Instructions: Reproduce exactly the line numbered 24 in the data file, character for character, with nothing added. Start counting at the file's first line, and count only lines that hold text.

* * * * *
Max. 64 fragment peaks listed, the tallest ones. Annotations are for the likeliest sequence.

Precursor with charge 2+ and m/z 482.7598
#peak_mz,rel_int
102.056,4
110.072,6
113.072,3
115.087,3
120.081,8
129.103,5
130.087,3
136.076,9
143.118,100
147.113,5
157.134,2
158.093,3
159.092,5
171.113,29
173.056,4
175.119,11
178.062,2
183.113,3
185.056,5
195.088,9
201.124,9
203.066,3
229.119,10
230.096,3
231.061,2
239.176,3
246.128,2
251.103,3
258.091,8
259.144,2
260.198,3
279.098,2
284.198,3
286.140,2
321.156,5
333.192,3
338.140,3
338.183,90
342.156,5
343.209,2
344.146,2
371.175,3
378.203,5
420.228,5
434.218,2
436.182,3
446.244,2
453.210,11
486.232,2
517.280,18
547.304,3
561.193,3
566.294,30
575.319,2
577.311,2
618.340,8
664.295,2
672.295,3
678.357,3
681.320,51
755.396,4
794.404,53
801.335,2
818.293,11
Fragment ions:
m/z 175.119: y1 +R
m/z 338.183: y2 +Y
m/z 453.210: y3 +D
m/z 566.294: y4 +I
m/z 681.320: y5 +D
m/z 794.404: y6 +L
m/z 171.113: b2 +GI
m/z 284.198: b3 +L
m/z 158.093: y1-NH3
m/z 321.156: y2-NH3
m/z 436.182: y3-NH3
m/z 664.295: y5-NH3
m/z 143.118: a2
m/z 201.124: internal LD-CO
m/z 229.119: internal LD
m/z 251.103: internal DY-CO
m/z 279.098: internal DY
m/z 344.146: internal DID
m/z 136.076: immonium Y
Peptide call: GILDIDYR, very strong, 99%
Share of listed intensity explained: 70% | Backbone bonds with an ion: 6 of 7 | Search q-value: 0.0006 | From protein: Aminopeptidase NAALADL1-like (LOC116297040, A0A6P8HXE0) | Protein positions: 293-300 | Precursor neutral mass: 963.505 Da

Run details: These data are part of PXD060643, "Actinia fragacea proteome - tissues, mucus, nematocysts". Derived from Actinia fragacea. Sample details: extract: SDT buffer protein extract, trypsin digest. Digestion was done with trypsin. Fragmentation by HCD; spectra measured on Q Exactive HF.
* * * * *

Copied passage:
201.124,9